Feb 14, 2013 Irfon-kim rated it it was ok  ·  review of another edition
Shelves: audiobooks
This collection seems to have been written mostly as an intellectual exercise in world building than anything else, and it bears the scars of that. The stories tend to be exceedingly exposition-heavy and rarely connected, for me, on a more human level. I also find that all story collections are somewhat uneven, but this, despite the small number of discrete stories, had more misses than hits. I did greatly enjoy Scalzi's piece, which seemed to be the one story that was more about the character t ...more
Aug 24, 2014 Dean rated it it was ok  ·  review of another edition
Shelves: science-fiction
I think this was a great idea but I wish the authors had spent a little more time designing their shared world. There were just a few too pieces of the various stories that did not sync well. I found that I could argue one story vs the other too easily. Was not a big fan of the way the first story "ended" (if you can call it that,) but the stories improved and brought about some interesting ideas for dealing with future environmental realities.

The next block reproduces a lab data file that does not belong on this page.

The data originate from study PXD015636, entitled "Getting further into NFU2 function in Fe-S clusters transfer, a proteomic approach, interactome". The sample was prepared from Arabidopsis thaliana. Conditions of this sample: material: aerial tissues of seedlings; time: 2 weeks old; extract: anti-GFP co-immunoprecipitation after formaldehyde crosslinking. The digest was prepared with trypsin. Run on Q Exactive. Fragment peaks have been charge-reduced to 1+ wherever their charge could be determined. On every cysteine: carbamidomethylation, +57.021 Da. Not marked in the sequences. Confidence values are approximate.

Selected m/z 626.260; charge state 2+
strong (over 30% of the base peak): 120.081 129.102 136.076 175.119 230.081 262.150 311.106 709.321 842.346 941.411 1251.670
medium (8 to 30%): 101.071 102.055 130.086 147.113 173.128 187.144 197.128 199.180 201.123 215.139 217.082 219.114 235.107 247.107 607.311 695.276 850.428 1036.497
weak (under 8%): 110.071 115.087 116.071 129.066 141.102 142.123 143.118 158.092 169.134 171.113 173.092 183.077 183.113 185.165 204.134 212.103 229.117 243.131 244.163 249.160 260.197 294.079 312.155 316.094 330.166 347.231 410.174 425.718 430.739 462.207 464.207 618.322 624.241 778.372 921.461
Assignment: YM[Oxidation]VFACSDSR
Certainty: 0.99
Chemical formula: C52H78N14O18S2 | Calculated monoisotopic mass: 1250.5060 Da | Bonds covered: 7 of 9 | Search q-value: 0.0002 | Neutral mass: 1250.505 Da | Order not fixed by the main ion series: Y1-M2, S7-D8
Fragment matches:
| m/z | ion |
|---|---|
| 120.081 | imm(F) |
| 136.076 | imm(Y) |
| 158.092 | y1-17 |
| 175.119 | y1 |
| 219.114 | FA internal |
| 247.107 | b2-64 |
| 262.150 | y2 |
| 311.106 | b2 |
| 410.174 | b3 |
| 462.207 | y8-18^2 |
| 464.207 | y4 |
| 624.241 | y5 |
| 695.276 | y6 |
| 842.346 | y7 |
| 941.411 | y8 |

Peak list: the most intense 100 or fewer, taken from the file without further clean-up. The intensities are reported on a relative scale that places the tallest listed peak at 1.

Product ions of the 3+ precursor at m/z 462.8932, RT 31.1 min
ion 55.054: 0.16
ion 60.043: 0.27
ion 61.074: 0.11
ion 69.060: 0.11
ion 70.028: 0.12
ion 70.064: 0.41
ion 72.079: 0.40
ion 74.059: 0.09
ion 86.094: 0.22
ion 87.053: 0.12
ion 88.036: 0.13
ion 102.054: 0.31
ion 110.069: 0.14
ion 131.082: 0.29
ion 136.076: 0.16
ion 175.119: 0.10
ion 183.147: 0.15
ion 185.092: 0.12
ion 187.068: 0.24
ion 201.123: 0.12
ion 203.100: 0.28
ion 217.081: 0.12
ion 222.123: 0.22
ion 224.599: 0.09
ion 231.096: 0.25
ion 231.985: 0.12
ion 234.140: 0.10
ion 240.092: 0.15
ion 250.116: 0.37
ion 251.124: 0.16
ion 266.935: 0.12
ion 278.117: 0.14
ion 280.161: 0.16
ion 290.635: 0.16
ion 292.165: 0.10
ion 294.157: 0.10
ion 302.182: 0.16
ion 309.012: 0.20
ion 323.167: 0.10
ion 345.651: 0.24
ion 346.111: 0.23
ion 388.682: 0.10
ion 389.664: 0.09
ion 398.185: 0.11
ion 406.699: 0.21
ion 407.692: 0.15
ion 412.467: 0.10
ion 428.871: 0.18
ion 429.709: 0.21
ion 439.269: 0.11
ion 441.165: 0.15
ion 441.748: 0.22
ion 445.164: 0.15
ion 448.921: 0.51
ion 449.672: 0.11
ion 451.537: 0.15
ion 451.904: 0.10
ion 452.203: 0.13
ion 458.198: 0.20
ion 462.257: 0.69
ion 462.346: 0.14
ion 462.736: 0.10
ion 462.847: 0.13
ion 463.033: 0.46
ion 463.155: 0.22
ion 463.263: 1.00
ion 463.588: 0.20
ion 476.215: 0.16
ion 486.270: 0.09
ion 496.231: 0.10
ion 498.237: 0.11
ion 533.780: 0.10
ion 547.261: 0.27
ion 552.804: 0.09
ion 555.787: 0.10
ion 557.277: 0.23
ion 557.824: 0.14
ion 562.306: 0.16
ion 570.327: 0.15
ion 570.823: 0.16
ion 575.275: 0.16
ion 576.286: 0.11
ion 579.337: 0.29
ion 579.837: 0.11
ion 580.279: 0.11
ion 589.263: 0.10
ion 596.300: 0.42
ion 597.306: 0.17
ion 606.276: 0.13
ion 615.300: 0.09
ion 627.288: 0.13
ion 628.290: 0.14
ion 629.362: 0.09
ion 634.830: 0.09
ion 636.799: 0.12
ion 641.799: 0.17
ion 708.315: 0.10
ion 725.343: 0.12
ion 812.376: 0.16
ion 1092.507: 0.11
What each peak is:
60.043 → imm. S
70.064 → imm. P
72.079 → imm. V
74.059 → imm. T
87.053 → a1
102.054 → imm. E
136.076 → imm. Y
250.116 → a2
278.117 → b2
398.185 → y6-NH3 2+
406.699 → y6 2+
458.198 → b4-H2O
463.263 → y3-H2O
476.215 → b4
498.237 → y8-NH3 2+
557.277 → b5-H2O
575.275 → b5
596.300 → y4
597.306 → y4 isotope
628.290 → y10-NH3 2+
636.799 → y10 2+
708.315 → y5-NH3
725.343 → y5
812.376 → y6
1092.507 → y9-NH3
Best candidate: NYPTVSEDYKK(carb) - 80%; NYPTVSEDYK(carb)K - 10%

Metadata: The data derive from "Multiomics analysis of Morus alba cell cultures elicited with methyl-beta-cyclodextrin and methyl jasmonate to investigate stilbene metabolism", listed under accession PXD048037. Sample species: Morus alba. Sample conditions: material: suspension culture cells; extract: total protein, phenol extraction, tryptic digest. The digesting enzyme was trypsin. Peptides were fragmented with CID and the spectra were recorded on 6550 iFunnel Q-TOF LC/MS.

Jonathan Betz-zall
Especially good cooperative world-building; the variety of viewpoints illuminated the overlapping alternate worlds very effectively to counter the prevailing cynicism of this age.
Kim Pallister
Feb 02, 2013 Kim Pallister rated it really liked it  ·  review of another edition
I really enjoyed this an anthology of five novellas about cities of the future. The authors collaborated some during it's creation, so they share common elements to the background and setting, but are each very unique.

As well as being fun, compelling stories (the last one in particular is a mind-blower), they each present some really intriguing bits of futurism, revolving around sustainable cities, crowd-sourcing, wisdom of the crowds, distributed networks, and so much more. With five authors th
Kohl Gill
Dec 20, 2008 Kohl Gill rated it it was amazing  ·  review of another edition
Recommends it for: sci-fi, environmentalism, sustainability fans
Recommended to Kohl by: MacBreak Weekly
Shelves: listened, audible
METAtropolis is an example of what sci-fi authors do best: show us what's achievable, what's possible, and motivate us to make that future real. My favorite chapters were the first - In the Forests of the Night by Jay Lake (read by Michael Hogan) - and fifth - To Hie from Far Cilenia by Karl Schroeder (read by Stefan Rudnicki) - though the fourth - Utere Nihil... by John Scalzi (read by Alessandro Juliani) - was campy and amusing. has the first chapter as a free download, so you can t